DHS falls short on data-center consolidation, IG says
Inventory, floor plans and consolidation planning need improvement
- By Alice Lipowicz
- Oct 15, 2010
The Homeland Security Department is falling short on consolidating its data centers, according to a new audit DHS' Office of Inspector General released today.
The department hasn't compiled a complete inventory of existing data centers and their associated hardware and software and doesn't have floor plans for the consolidated data centers to guide the integrations, states the new report from Frank Deffer, assistant IG for IT audits.
“Although DHS has made progress toward implementing its data-center consolidation initiative, DHS’ management of this initiative needs improvement,” Deffer wrote.
How did the government miscount a thousand data centers?
DHS lags in oversight for data center, IG says
The department’s CIO office has been working to consolidate data centers for several years and has established a Data Center Consolidation Division and two enterprise data centers. DHS has also awarded contracts for operating the enterprise centers and has migrated resources to the new facilities.
However, additional steps are needed, including a complete inventory of all data centers and associated systems, hardware and software, and a data-center floor plan, the report states.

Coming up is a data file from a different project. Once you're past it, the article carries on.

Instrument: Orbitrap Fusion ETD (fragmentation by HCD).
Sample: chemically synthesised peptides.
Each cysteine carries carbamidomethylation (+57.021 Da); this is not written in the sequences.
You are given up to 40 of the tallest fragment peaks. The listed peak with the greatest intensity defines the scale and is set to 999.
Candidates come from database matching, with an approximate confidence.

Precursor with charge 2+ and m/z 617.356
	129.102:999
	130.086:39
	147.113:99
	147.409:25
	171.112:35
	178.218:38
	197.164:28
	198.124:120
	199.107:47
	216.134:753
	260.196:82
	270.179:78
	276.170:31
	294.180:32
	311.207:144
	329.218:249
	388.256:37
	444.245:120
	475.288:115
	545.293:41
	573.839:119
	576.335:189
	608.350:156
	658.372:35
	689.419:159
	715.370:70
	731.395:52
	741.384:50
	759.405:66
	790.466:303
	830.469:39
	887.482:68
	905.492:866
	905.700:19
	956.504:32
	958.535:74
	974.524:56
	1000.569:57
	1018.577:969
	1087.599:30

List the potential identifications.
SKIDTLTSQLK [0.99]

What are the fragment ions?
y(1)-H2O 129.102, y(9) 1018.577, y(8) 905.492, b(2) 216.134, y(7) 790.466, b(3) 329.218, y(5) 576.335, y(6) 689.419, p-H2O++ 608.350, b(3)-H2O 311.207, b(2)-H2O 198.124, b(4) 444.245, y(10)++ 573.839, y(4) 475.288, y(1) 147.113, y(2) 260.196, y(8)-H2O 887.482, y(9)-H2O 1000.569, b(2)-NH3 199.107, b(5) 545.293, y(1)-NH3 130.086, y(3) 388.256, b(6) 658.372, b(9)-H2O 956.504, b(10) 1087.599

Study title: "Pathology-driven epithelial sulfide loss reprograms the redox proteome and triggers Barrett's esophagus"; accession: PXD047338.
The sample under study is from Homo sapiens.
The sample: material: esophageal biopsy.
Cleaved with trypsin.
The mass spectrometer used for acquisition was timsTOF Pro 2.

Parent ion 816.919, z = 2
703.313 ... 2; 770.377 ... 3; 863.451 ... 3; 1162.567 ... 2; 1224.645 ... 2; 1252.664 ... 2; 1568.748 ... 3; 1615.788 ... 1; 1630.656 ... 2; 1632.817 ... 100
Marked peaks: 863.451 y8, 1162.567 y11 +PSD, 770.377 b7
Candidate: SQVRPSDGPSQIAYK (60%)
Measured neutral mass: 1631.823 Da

In addition, Deffer said the department should update its strategic plan for data-center consolidation to include details on the process of decommissioning existing data centers. The plan should conform to consolidation initiatives from the Office of Management and Budget and incorporate lessons learned from other departments, he wrote.
Deffer said DHS should perform accurate inventories and review governmentwide efforts and industry best practices so it can develop a more comprehensive data-center consolidation plan.
DHS managers generally agreed with the recommendations but defended the department's current three-phase approach to creating an inventory of existing data centers. Deffer responded that although the three phases “begin to satisfy this recommendation,” there is a possibility the result will “significantly underestimate the inventory.” He said the recommendation would remain open until DHS provides further documentation.
Alice Lipowicz is a staff writer covering government 2.0, homeland security and other IT policies for Federal Computer Week.